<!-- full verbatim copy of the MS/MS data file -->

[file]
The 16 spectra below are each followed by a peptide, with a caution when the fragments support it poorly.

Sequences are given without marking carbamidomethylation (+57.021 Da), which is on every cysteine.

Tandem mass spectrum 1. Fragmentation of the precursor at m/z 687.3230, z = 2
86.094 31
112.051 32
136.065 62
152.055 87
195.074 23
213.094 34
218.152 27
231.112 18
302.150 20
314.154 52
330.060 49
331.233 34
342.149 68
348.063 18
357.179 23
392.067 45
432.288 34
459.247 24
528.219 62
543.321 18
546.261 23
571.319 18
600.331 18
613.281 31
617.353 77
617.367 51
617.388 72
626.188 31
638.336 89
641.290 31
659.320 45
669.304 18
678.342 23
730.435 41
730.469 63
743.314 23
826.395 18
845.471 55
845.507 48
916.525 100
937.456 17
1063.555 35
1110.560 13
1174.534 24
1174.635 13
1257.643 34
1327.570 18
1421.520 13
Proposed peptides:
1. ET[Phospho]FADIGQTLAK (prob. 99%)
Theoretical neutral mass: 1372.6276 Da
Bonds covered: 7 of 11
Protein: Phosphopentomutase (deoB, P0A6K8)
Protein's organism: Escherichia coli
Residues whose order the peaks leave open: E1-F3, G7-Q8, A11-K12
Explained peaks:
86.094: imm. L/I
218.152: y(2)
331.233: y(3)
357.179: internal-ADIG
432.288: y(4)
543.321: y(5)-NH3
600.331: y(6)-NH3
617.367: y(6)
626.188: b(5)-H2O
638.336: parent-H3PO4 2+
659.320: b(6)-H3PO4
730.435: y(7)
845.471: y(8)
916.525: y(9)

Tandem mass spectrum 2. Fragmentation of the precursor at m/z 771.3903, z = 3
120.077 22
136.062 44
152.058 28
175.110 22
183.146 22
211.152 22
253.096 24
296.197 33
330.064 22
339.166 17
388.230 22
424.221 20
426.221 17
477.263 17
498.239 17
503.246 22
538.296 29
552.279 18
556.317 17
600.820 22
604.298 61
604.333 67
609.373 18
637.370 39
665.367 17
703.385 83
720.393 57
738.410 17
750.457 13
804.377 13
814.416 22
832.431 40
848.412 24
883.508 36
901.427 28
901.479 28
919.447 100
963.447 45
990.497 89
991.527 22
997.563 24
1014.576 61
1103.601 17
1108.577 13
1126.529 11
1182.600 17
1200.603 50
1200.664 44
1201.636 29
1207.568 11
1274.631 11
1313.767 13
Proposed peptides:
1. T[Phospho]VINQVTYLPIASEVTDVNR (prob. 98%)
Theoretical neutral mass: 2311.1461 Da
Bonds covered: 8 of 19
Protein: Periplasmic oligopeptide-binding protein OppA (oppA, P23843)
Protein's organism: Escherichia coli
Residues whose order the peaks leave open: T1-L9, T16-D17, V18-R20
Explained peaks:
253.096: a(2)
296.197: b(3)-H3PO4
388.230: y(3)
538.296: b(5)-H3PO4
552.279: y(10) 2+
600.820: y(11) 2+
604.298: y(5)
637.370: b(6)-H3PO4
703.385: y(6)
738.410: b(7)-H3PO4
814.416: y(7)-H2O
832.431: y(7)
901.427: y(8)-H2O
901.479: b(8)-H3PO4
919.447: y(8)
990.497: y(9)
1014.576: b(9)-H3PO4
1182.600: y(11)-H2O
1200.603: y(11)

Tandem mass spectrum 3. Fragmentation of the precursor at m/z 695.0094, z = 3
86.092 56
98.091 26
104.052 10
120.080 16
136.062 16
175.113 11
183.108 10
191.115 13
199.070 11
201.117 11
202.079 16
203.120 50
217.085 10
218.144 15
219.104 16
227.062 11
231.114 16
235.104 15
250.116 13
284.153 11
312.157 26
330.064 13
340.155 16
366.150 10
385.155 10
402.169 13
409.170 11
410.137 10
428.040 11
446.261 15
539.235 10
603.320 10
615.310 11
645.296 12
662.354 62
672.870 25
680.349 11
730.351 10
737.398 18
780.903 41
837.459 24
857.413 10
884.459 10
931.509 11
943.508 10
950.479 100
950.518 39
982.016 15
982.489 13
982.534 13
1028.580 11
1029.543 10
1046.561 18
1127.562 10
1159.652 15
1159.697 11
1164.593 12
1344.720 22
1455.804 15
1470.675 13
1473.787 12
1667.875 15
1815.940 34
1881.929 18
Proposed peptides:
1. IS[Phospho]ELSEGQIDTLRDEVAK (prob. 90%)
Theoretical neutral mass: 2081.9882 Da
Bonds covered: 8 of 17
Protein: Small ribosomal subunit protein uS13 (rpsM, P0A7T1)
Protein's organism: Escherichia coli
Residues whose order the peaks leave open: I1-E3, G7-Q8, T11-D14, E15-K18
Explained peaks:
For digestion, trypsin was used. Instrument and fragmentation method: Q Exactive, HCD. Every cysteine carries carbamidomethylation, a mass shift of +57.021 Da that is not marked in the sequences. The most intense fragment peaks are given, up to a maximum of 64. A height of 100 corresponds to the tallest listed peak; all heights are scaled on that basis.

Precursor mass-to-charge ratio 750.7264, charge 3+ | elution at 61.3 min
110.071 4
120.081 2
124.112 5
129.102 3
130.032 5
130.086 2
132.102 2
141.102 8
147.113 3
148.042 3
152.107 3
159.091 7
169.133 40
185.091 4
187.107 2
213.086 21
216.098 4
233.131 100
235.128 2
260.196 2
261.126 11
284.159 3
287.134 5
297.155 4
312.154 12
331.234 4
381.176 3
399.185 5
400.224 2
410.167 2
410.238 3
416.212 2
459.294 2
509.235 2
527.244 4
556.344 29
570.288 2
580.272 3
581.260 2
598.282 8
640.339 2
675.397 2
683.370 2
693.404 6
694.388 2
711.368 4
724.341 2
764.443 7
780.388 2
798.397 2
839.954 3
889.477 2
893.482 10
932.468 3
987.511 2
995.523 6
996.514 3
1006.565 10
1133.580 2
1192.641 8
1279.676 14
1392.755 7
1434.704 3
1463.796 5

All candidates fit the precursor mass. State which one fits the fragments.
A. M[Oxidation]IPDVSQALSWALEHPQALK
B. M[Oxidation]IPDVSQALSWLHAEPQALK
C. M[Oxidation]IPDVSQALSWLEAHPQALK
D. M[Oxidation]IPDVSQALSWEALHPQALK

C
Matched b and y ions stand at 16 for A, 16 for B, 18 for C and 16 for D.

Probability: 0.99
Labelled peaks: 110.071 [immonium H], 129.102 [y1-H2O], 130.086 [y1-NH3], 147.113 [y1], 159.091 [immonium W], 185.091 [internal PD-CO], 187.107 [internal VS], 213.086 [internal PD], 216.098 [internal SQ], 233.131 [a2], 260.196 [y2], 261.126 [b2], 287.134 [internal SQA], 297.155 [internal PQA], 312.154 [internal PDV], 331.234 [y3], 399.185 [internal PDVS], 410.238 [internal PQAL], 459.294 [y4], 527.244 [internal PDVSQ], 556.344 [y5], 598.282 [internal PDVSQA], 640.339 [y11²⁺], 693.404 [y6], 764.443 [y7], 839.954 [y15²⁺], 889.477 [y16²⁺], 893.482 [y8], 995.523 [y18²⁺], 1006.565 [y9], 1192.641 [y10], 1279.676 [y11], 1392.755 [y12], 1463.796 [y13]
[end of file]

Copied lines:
The 16 spectra below are each followed by a peptide, with a caution when the fragments support it poorly.

Sequences are given without marking carbamidomethylation (+57.021 Da), which is on every cysteine.

Tandem mass spectrum 1. Fragmentation of the precursor at m/z 687.3230, z = 2
86.094 31
112.051 32
136.065 62
152.055 87
195.074 23
213.094 34
218.152 27
231.112 18
302.150 20
314.154 52
330.060 49
331.233 34
342.149 68
348.063 18
357.179 23
392.067 45
432.288 34
459.247 24
528.219 62
543.321 18
546.261 23
571.319 18
600.331 18
613.281 31
617.353 77
617.367 51
617.388 72
626.188 31
638.336 89
641.290 31
659.320 45
669.304 18
678.342 23
730.435 41
730.469 63
743.314 23
826.395 18
845.471 55
845.507 48
916.525 100
937.456 17
1063.555 35
1110.560 13
1174.534 24
1174.635 13
1257.643 34
1327.570 18
1421.520 13
Proposed peptides:
1. ET[Phospho]FADIGQTLAK (prob. 99%)
Theoretical neutral mass: 1372.6276 Da
Bonds covered: 7 of 11
Protein: Phosphopentomutase (deoB, P0A6K8)
Protein's organism: Escherichia coli
Residues whose order the peaks leave open: E1-F3, G7-Q8, A11-K12
Explained peaks:
86.094: imm. L/I
218.152: y(2)
331.233: y(3)
357.179: internal-ADIG
432.288: y(4)
543.321: y(5)-NH3
600.331: y(6)-NH3
617.367: y(6)
626.188: b(5)-H2O
638.336: parent-H3PO4 2+
659.320: b(6)-H3PO4
730.435: y(7)
845.471: y(8)
916.525: y(9)

Tandem mass spectrum 2. Fragmentation of the precursor at m/z 771.3903, z = 3
120.077 22
136.062 44
152.058 28
175.110 22
183.146 22
211.152 22
253.096 24
296.197 33
330.064 22
339.166 17
388.230 22
424.221 20
426.221 17
477.263 17
498.239 17
503.246 22
538.296 29
552.279 18
556.317 17
600.820 22
604.298 61
604.333 67
609.373 18
637.370 39
665.367 17
703.385 83
720.393 57
738.410 17
750.457 13
804.377 13
814.416 22
832.431 40
848.412 24
883.508 36
901.427 28
901.479 28
919.447 100
963.447 45
990.497 89
991.527 22
997.563 24
1014.576 61
1103.601 17
1108.577 13
1126.529 11
1182.600 17
1200.603 50
1200.664 44
1201.636 29
1207.568 11
1274.631 11
1313.767 13
Proposed peptides:
1. T[Phospho]VINQVTYLPIASEVTDVNR (prob. 98%)
Theoretical neutral mass: 2311.1461 Da
Bonds covered: 8 of 19
Protein: Periplasmic oligopeptide-binding protein OppA (oppA, P23843)
Protein's organism: Escherichia coli
Residues whose order the peaks leave open: T1-L9, T16-D17, V18-R20
Explained peaks:
253.096: a(2)
296.197: b(3)-H3PO4
388.230: y(3)
538.296: b(5)-H3PO4
552.279: y(10) 2+
600.820: y(11) 2+
604.298: y(5)
637.370: b(6)-H3PO4
703.385: y(6)
738.410: b(7)-H3PO4
814.416: y(7)-H2O
832.431: y(7)
901.427: y(8)-H2O
901.479: b(8)-H3PO4
919.447: y(8)
990.497: y(9)
1014.576: b(9)-H3PO4
1182.600: y(11)-H2O
1200.603: y(11)

Tandem mass spectrum 3. Fragmentation of the precursor at m/z 695.0094, z = 3
86.092 56
98.091 26
104.052 10
120.080 16
136.062 16
175.113 11
183.108 10
191.115 13
199.070 11
201.117 11
202.079 16
203.120 50
217.085 10
218.144 15
219.104 16
227.062 11
231.114 16
235.104 15
250.116 13
284.153 11
312.157 26
330.064 13
340.155 16
366.150 10
385.155 10
402.169 13
409.170 11
410.137 10
428.040 11
446.261 15
539.235 10
603.320 10
615.310 11
645.296 12
662.354 62
672.870 25
680.349 11
730.351 10
737.398 18
780.903 41
837.459 24
857.413 10
884.459 10
931.509 11
943.508 10
950.479 100
950.518 39
982.016 15
982.489 13
982.534 13
1028.580 11
1029.543 10
1046.561 18
1127.562 10
1159.652 15
1159.697 11
1164.593 12
1344.720 22
1455.804 15
1470.675 13
1473.787 12
1667.875 15
1815.940 34
1881.929 18
Proposed peptides:
1. IS[Phospho]ELSEGQIDTLRDEVAK (prob. 90%)
Theoretical neutral mass: 2081.9882 Da
Bonds covered: 8 of 17
Protein: Small ribosomal subunit protein uS13 (rpsM, P0A7T1)
Protein's organism: Escherichia coli
Residues whose order the peaks leave open: I1-E3, G7-Q8, T11-D14, E15-K18
Explained peaks:
For digestion, trypsin was used. Instrument and fragmentation method: Q Exactive, HCD. Every cysteine carries carbamidomethylation, a mass shift of +57.021 Da that is not marked in the sequences. The most intense fragment peaks are given, up to a maximum of 64. A height of 100 corresponds to the tallest listed peak; all heights are scaled on that basis.

Precursor mass-to-charge ratio 750.7264, charge 3+ | elution at 61.3 min
110.071 4
120.081 2
124.112 5
129.102 3
130.032 5
130.086 2
132.102 2
141.102 8
147.113 3
148.042 3
152.107 3
159.091 7
169.133 40
185.091 4
187.107 2
213.086 21
216.098 4
233.131 100
235.128 2
260.196 2
261.126 11
284.159 3
287.134 5
297.155 4
312.154 12
331.234 4
381.176 3
399.185 5
400.224 2
410.167 2
410.238 3
416.212 2
459.294 2
509.235 2
527.244 4
556.344 29
570.288 2
580.272 3
581.260 2
598.282 8
640.339 2
675.397 2
683.370 2
693.404 6
694.388 2
711.368 4
724.341 2
764.443 7
780.388 2
798.397 2
839.954 3
889.477 2
893.482 10
932.468 3
987.511 2
995.523 6
996.514 3
1006.565 10
1133.580 2
1192.641 8
1279.676 14
1392.755 7
1434.704 3
1463.796 5

All candidates fit the precursor mass. State which one fits the fragments.
A. M[Oxidation]IPDVSQALSWALEHPQALK
B. M[Oxidation]IPDVSQALSWLHAEPQALK
C. M[Oxidation]IPDVSQALSWLEAHPQALK
D. M[Oxidation]IPDVSQALSWEALHPQALK

C
Matched b and y ions stand at 16 for A, 16 for B, 18 for C and 16 for D.

Probability: 0.99
Labelled peaks: 110.071 [immonium H], 129.102 [y1-H2O], 130.086 [y1-NH3], 147.113 [y1], 159.091 [immonium W], 185.091 [internal PD-CO], 187.107 [internal VS], 213.086 [internal PD], 216.098 [internal SQ], 233.131 [a2], 260.196 [y2], 261.126 [b2], 287.134 [internal SQA], 297.155 [internal PQA], 312.154 [internal PDV], 331.234 [y3], 399.185 [internal PDVS], 410.238 [internal PQAL], 459.294 [y4], 527.244 [internal PDVSQ], 556.344 [y5], 598.282 [internal PDVSQA], 640.339 [y11²⁺], 693.404 [y6], 764.443 [y7], 839.954 [y15²⁺], 889.477 [y16²⁺], 893.482 [y8], 995.523 [y18²⁺], 1006.565 [y9], 1192.641 [y10], 1279.676 [y11], 1392.755 [y12], 1463.796 [y13]